ISO 14001:2015 and the need for Sustainability Reporting
“Radical transparency converts the chains that link every product and its multiple impacts – carbon footprints, chemicals of concern, treatment of workers, and the like – into systematic forces that count in sales.” (Daniel Goleman)
With publication of the new ISO 14001:2015, management representatives, supervisors and employees need to start thinking about how to interpret the changes for their own organization now. One subject that the revision focuses on is internal and external communication. Some consider this to be a Soft Fact, but depending on your business sector, risks, or levels and conflicts of interest this may become a very Hard Fact very quickly. Once the credibility of environmental communication has been compromised, it is extremely difficult to regain the trust of customers, partners and the public. There have been many examples of this in the past. ISO 14001:2015 now includes a stronger focus on this.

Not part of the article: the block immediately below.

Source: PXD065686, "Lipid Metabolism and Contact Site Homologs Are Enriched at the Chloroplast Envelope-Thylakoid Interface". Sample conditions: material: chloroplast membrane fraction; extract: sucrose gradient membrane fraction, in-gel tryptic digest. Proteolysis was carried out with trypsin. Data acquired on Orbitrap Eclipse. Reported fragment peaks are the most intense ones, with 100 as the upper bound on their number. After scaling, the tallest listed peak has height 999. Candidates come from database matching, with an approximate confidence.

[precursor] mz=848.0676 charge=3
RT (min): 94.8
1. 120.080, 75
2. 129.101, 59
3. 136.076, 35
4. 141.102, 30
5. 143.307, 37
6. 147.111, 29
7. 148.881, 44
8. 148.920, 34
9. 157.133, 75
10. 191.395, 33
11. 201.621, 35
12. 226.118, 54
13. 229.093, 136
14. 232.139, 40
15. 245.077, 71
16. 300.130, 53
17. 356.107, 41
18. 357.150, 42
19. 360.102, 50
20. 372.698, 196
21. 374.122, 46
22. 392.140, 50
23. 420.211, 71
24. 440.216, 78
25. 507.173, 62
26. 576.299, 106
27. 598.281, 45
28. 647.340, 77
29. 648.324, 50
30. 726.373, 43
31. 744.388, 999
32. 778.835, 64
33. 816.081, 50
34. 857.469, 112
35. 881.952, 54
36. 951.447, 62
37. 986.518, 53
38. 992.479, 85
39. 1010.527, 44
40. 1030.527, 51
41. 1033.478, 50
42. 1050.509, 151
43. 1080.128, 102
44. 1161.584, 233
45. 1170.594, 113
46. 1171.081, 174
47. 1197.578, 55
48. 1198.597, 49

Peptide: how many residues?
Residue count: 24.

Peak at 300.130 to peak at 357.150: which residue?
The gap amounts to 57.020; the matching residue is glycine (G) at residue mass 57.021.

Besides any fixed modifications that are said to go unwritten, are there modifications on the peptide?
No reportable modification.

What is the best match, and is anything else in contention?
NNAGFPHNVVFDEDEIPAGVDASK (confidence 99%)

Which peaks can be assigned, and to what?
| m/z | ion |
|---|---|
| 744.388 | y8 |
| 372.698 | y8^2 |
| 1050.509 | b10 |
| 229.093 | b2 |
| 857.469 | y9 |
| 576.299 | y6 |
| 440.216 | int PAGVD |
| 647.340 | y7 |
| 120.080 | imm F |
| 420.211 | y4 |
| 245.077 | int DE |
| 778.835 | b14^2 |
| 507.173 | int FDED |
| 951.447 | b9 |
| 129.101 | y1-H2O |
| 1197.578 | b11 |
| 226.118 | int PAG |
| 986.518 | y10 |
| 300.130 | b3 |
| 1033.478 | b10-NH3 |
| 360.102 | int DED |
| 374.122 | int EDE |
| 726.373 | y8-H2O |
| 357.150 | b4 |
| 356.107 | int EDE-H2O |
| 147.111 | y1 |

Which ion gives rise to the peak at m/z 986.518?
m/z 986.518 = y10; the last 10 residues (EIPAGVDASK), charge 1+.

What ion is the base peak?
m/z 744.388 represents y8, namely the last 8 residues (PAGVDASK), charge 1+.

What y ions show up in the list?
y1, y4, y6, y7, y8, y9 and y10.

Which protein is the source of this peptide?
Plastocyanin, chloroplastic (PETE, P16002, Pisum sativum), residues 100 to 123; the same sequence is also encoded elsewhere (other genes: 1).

ESG and CSR
The EU’s much talked-about, so-called “CSR Directive” 2014/95/EU – CSR stands for “Corporate Social Responsibility - establishes new environmental, social, and governance (ESG, aka “sustainability”) reporting requirements for organizations of more than 500 employees, a net turnover in excess of EUR 40 million (or balance sheet total in excess of EUR 20 million) AND which are considered in the “public interest”, that is listed on a European exchange or otherwise subject to this Directive. These organizations need to adjust their practices as necessary to come into compliance before enforcement commences in 2017.
The ESG disclosure, aka “non-financial statement”, can be submitted either with the annual corporate report, or separately, and must include information on:
- Environmental matters
- Social and employee-related matters
- Human rights
- Anti-corruption and bribery issues
- Diversity in the board of directors
At this time, the Directive is being transferred into national law by the various member states, which will then be the applicable reference. Subject organizations are encouraged to make use of that time to prepare their internal policies and procedures to allow for measurement, monitoring and reporting of ESG performance.
Source: Claudia Nauta, DGQ Program Manager in the current issue of the DQS in Dialog (DiD) Magazine and DQS Holding editorial staff